Civil Society Organizations signed “Dhaka Declaration,” A call for Asia to end dental amalgam by 2018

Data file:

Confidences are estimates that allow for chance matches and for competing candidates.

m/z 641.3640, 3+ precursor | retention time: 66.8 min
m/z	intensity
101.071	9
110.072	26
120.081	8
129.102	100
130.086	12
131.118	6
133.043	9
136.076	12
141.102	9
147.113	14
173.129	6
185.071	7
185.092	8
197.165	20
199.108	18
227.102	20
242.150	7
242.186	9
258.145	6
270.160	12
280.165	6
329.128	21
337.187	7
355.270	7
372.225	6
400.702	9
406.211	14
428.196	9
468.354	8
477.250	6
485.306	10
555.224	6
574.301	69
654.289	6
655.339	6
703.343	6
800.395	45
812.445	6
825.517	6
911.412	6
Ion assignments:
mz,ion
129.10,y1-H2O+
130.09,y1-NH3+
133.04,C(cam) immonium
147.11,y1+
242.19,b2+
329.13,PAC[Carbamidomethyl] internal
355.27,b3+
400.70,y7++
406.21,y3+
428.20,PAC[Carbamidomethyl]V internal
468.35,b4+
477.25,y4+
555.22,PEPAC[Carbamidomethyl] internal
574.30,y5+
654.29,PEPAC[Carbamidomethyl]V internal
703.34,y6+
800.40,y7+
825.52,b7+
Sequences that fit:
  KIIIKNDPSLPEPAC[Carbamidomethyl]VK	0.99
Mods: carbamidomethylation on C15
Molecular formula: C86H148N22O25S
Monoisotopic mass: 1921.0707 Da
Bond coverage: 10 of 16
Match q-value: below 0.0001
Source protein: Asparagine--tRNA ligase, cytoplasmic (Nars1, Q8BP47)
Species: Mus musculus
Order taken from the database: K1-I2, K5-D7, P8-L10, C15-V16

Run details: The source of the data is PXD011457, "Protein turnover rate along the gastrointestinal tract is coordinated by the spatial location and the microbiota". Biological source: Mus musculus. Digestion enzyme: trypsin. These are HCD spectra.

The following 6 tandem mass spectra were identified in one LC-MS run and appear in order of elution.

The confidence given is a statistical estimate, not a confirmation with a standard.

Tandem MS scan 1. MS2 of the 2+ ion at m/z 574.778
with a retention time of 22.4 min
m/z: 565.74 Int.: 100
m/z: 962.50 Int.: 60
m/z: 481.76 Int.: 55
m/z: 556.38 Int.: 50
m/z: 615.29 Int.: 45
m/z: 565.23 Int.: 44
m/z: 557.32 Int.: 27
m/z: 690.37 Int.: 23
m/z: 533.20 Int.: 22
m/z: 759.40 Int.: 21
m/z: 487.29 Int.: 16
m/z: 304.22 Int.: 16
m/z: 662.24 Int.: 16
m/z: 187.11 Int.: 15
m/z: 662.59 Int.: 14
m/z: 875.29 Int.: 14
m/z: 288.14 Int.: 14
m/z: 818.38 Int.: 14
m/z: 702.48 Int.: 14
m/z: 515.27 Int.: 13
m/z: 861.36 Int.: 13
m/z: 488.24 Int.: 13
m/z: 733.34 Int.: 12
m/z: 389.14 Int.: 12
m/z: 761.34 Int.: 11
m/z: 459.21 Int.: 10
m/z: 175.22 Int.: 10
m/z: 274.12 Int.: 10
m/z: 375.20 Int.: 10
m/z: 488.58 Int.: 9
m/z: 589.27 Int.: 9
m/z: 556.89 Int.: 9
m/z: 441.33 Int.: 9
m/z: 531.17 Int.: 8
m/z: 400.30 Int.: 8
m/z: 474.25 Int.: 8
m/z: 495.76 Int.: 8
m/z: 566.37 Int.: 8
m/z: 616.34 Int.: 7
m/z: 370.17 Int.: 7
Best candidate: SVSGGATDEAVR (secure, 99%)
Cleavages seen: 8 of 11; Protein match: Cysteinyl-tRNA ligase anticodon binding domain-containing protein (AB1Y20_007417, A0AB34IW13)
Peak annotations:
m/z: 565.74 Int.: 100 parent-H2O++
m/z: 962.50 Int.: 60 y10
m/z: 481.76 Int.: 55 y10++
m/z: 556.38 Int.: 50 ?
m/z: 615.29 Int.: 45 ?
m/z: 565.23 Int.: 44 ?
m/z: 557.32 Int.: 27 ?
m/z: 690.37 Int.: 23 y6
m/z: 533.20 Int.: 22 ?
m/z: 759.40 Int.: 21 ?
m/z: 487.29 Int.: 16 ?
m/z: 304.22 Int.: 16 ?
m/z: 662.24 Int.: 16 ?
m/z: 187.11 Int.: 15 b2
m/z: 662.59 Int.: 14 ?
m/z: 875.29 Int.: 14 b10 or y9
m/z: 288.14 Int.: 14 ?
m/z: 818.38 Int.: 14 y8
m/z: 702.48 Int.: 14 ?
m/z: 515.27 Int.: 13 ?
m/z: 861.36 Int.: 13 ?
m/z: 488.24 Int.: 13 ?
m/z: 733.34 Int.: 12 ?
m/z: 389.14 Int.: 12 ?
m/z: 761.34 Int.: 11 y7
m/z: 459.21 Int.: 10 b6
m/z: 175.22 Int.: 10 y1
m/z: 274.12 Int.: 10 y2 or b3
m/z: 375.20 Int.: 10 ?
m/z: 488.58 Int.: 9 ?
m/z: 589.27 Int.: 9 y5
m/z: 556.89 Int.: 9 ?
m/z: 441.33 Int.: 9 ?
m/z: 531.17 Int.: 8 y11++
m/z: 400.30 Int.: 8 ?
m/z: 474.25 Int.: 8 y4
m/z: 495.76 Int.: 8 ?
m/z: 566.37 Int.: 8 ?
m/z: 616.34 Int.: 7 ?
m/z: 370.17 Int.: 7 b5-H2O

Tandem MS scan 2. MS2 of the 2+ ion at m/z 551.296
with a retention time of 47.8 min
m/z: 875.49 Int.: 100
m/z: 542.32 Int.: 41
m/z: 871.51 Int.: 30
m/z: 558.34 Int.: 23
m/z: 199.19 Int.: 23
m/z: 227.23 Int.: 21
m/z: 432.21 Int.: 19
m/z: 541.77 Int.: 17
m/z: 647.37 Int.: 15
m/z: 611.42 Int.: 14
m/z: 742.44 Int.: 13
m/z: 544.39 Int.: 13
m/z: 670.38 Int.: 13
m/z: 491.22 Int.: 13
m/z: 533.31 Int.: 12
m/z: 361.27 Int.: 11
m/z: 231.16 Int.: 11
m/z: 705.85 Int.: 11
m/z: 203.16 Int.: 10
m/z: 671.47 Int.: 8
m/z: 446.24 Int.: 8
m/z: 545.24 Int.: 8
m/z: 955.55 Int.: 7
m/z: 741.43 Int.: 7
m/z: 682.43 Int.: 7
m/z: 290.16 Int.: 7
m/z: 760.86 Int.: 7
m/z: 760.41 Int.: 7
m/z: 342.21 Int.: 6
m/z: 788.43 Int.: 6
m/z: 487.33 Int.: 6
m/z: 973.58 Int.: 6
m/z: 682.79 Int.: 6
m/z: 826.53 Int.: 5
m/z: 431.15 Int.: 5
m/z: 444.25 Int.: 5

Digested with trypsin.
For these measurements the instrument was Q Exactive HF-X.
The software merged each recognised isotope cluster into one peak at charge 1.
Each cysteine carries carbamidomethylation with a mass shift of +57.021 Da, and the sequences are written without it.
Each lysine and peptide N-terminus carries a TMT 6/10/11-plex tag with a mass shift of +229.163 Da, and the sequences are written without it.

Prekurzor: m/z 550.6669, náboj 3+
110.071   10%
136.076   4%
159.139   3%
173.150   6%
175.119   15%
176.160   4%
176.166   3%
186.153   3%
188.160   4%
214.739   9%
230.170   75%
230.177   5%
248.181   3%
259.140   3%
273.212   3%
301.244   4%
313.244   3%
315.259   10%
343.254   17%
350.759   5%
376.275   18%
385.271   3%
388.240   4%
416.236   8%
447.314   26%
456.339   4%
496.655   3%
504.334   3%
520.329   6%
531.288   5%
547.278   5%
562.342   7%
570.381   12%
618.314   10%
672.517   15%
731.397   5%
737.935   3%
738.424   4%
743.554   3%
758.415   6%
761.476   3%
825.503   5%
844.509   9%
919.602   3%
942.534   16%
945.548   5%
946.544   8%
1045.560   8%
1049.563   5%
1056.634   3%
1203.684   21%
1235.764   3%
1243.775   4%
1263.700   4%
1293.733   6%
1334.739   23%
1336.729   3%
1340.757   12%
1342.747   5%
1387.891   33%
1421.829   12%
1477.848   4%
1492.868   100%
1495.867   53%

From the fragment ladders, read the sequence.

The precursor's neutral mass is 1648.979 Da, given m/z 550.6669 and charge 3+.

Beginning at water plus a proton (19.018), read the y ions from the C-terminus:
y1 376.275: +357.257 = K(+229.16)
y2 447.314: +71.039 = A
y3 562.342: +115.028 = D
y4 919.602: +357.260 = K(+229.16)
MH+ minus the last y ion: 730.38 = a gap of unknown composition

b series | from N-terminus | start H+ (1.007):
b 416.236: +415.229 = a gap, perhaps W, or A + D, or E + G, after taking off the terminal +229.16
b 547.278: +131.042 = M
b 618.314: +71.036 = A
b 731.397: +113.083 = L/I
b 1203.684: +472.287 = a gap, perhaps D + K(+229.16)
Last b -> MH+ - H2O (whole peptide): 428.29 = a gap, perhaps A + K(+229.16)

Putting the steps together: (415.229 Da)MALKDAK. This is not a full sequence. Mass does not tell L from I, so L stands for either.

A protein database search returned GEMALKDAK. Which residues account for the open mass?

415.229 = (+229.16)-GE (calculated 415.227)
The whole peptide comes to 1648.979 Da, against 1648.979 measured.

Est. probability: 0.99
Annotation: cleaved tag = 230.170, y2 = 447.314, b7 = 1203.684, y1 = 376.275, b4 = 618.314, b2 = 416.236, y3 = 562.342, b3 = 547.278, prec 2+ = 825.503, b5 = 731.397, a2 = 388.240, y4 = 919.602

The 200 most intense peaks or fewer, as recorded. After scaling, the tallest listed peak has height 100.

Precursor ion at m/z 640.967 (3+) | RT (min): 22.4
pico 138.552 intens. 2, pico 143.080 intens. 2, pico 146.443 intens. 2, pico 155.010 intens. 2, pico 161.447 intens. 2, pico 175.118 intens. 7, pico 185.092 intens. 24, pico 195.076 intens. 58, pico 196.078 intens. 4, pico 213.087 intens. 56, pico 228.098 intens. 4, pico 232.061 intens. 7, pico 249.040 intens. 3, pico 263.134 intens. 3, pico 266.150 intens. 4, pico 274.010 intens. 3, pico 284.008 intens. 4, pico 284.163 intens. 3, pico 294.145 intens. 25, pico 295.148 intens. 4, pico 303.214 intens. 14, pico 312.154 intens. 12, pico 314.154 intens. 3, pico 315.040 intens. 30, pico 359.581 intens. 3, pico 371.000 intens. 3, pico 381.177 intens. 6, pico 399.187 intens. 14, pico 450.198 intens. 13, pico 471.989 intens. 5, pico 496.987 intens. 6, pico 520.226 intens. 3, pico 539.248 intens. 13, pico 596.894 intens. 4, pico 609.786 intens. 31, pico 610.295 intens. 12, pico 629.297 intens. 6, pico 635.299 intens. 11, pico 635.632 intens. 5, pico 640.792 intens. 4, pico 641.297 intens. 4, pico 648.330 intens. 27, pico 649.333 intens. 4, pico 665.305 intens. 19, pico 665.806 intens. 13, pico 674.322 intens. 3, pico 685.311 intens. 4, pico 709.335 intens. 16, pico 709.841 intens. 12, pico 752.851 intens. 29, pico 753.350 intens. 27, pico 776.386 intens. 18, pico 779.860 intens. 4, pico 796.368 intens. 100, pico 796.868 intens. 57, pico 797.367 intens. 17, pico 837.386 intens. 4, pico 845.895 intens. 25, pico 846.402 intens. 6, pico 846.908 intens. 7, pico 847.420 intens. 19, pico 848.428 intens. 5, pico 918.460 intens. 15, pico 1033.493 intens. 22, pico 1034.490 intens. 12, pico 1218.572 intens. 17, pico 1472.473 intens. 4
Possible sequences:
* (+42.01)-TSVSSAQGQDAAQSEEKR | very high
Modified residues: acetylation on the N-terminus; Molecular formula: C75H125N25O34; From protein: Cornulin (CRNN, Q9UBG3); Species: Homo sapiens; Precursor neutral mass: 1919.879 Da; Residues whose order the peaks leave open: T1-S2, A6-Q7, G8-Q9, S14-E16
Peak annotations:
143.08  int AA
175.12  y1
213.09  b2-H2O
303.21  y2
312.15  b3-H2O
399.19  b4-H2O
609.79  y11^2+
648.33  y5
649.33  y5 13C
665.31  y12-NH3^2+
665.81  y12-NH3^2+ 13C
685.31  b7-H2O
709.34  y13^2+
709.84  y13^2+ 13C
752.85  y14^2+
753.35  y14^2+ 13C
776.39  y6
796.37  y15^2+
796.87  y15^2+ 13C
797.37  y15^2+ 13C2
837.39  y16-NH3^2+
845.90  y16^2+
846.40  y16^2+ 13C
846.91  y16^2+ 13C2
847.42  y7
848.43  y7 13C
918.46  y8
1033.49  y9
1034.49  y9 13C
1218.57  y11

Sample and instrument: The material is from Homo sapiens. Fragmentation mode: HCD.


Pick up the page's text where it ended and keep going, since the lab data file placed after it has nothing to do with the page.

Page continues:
More than 137 Civil Society Organizations (CSOs), individuals and professionals from Bangladesh, India, Nepal, Sri Lanka, Pakistan and Thailand have signed a declaration calling for Asia to be the largest population on the planet to end the use of mercury in dental care.   Amalgam fillings are 50% mercury, a major neurotoxin. Its continuous use is not justified because alternatives are now affordable, effective, and available in Asia.  The restriction of its use is demanded worldwide in the Minamata Convention on Mercury, adopted by more than 140 governments and the EU in 2013, in Kumamoto, Japan. Signed by 128 nations and ratified by 8. The call is contained in the Civil Society Organizations (CSOs) declaration made in Dhaka in November 2014, and adapted by the CSOs and the individual in beginning   of January 2015 towards Mercury-Free Dentistry for Asia. The declaration advocates for Asia to become the largest and most densely populated continent to phase out dental amalgam. The declaration highlights that mercury, which is used in dental amalgam, is a restorative material that is approximately 50% elemental mercury  and is a notorious heavy metal of global concern that is known to be a potent poison of the human nervous system. By adapting this declaration South and Southeast Asian CSOs, professionals express their concern and said, “We are calling on Asia to end the use of mercury-based dentistry.  Asia is the most densely populated continent on the planet and therefore risks incredible harm to human health and the environment.” The CSOs say that the toxic trade in dental mercury, which pollutes waterways and food sources, needs to be ended.  The surest route is to have a ban on the use of dental amalgam in all countries of the continent, and have mercury-free dentistry. Mercury-free dentistry is growing in Asia. Recent studies in India and Pakistan show that, already, over 50% of dentists are using alternatives to dental amalgam in India, while in Pakistan 42.86% dental professionals strongly recommend to phase down the use of mercury/dental mercury amalgam. In Nepal and Bangladesh, the dental association and society of the dentist groups are also supporting the phase out of amalgam. Asian countries are requested to declare that the children of Asia — and all the people of Asia — have a basic human right to mercury-free dental care and a mercury-free environment. The request follows the existence of sound scientific evidences that mercury can damage children’s developing brains and nervous systems even before they are born.” In addition to the literature, the Minamata Convention on Mercury adopted in October 2013, noted that the world recognizes dental amalgam as a major environmental pollutant which requires each participating nation “to phase down the use of dental amalgam.” The CSOs concern is raised based on the fact that dental mercury accounts for 10% of annual global mercury consumption  and 260-340 metric tons of mercury pollution around the world each year. The dental amalgam mercury enters the environment via many pathways, polluting air via cremation, dental clinic releases, and sewage sludge incineration; water via human waste and dental clinic releases to septic systems and municipal wastewater; and soil via landfills, burials, and fertilizers. Once dental mercury is in the environment, bacteriain soils and sediments may convert it to methylmercury,  “a highly toxic form that builds up in fish, shellfish and animals that eat fish, thereby making fish and shellfish the main sources of methylmercury exposure to humans.